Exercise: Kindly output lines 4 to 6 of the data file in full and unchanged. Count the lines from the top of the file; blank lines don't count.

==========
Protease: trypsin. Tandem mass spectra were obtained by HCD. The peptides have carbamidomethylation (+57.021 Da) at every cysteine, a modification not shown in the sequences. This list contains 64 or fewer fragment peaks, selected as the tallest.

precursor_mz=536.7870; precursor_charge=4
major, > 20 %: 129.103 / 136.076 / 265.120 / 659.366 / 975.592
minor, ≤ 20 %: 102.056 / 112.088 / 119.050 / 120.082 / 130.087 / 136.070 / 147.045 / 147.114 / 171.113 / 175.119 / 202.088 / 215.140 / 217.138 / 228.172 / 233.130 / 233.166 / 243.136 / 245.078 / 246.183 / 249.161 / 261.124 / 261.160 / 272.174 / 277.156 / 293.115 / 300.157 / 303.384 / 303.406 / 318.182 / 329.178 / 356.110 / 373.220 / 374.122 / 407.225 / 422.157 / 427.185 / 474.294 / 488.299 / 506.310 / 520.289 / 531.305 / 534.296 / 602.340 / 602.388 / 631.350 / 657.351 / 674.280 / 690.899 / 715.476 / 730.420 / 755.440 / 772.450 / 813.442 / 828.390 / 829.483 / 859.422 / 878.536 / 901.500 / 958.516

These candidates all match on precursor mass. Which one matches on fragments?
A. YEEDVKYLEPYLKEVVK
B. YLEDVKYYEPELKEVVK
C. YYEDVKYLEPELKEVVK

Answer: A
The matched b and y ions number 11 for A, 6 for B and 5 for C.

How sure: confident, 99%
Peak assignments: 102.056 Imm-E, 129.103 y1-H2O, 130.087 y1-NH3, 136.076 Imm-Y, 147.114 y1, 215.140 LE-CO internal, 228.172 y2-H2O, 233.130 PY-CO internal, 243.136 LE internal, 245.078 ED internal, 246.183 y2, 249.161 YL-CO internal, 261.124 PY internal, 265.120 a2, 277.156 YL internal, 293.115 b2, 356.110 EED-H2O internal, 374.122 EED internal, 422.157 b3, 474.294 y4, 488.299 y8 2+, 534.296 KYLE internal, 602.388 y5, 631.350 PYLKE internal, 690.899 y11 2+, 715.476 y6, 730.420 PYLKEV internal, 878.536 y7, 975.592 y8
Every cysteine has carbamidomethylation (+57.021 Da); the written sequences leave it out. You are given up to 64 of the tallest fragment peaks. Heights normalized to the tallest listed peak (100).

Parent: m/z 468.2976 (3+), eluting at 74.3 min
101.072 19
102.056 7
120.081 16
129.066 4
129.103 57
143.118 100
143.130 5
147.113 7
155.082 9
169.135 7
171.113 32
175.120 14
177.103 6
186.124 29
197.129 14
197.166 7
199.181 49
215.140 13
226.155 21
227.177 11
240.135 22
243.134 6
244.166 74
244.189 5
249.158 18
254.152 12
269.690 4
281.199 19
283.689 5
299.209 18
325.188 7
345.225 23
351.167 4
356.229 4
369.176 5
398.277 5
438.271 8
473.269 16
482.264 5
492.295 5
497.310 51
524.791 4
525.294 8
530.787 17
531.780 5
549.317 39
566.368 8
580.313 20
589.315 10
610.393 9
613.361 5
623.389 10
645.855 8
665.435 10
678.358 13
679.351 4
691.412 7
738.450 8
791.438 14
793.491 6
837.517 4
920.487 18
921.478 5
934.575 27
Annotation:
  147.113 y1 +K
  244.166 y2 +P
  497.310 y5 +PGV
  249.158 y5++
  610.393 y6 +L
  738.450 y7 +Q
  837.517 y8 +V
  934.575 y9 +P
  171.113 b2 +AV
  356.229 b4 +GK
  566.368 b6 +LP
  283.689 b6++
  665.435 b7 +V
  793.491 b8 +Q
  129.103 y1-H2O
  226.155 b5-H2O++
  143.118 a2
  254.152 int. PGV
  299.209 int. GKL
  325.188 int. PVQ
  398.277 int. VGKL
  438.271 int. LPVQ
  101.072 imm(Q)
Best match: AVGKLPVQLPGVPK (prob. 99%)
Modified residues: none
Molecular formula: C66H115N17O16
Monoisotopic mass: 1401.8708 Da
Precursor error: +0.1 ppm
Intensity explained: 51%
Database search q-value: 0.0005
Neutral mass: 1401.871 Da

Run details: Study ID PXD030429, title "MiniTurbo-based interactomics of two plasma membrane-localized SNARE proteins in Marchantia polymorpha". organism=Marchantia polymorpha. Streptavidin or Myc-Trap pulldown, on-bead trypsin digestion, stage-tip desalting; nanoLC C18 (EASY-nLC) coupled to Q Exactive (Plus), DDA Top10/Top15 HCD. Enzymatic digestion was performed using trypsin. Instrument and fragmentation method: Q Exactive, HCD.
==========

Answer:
minor, ≤ 20 %: 102.056 / 112.088 / 119.050 / 120.082 / 130.087 / 136.070 / 147.045 / 147.114 / 171.113 / 175.119 / 202.088 / 215.140 / 217.138 / 228.172 / 233.130 / 233.166 / 243.136 / 245.078 / 246.183 / 249.161 / 261.124 / 261.160 / 272.174 / 277.156 / 293.115 / 300.157 / 303.384 / 303.406 / 318.182 / 329.178 / 356.110 / 373.220 / 374.122 / 407.225 / 422.157 / 427.185 / 474.294 / 488.299 / 506.310 / 520.289 / 531.305 / 534.296 / 602.340 / 602.388 / 631.350 / 657.351 / 674.280 / 690.899 / 715.476 / 730.420 / 755.440 / 772.450 / 813.442 / 828.390 / 829.483 / 859.422 / 878.536 / 901.500 / 958.516

These candidates all match on precursor mass. Which one matches on fragments?
A. YEEDVKYLEPYLKEVVK